Author + information
- Pierre Abraham, MD, PhD* (, )
- Guillaume Mahé, MD,
- Antoine Bruneau, MD and
- Georges Leftheriotis, MD, PhD
- ↵*Laboratory for Vascular Investigations, University Hospital, 4 Rue Larrey, 49033 Angers Cedex, 09, France
In their excellent paper, Anderson et al. (1) showed that cellular metabolism correlated better with treadmill exercise results than estimation of muscle perfusion in patients with peripheral artery disease (PAD). Anderson et al. (1) suggested that factors independent of blood flow and located downstream from the obstruction are believed to play an important role in the relative absence of relation of the degree of hemodynamic impairment to functional limitation. Why should only downstream vascular parameters be factors to play a role in this result?
First, in the accompanying editorial, Dewey (2) briefly recalls that PAD may affect various arterial territories (among which the pelvic circulation) further limiting their clinical prognosis. In perspective with the high prevalence (22%) of patients with prior revascularization among the 85 studied patients, it is likely that functional limitation from proximal claudication may have interfered with the expected relationship between calf perfusion and exercise capacity. Indeed, proximal claudication may persist in approximately one-third of PAD patients early after aortobifemoral bypass surgery (3) or be present in a comparable proportion in those who have a patent aortobifemoral bypass with a median delay of 2 years from surgery (4). In these patients as well as those with isolated occlusion of the internal iliac artery, PAD may result in severe functional impairment whereas distal (calf) perfusion is not impaired.
Second, many studies have underlined that the impairment of aerobic and anaerobic capacity is significantly correlated with the severity of anemia. Although blood samples were available in the study of Anderson et al. (1) for cholesterol estimation and inflammatory markers, the evaluation of hemoglobin content is not reported. Anemia is a common comorbid condition in elderly patients. Of 732 consecutive patients admitted to an acute geriatric ward, 24% were found to be anemic (5). The proportion of anemic patients may even be higher in patients with advanced PAD (6).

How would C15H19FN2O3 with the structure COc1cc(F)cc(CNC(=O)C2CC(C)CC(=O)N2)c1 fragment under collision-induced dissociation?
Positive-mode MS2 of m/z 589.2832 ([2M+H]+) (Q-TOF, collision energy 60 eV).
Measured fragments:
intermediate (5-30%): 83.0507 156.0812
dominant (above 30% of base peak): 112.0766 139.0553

Lastly, limb pain while walking may be the sole reported symptom of exercise-induced hypoxemia (7). Respiratory parameters at rest may remain in normal limits despite the presence of exercise-induced hypoxemia. Pulmonary disease and vascular disease share a number of common risk factors (age, overweight, tobacco). Not all patients with pulmonary disease have hypoxemia, but 15% of patients with PAD (8,9) have pulmonary disease. Therefore, exercise-induced hypoxemia may be a frequent aggravating cause of exercise intolerance in PAD patients.
As a conclusion, at least the 3 previously suggested “nondownstream” factors should probably be discussed as major causes of the relative absence of relation between the degree of hemodynamic impairment and functional limitation. Integrative (proximal and distal) vascular investigations, as well as estimation of blood oxygen transport capacity and content during exercise, are likely required when one analyzes the relationship between the severity of perfusion impairment in PAD and functional limitation.
- American College of Cardiology Foundation
- Anderson J.D.,
- Epstein F.H.,
- Meyer C.H.,
- et al.
- Dewey M.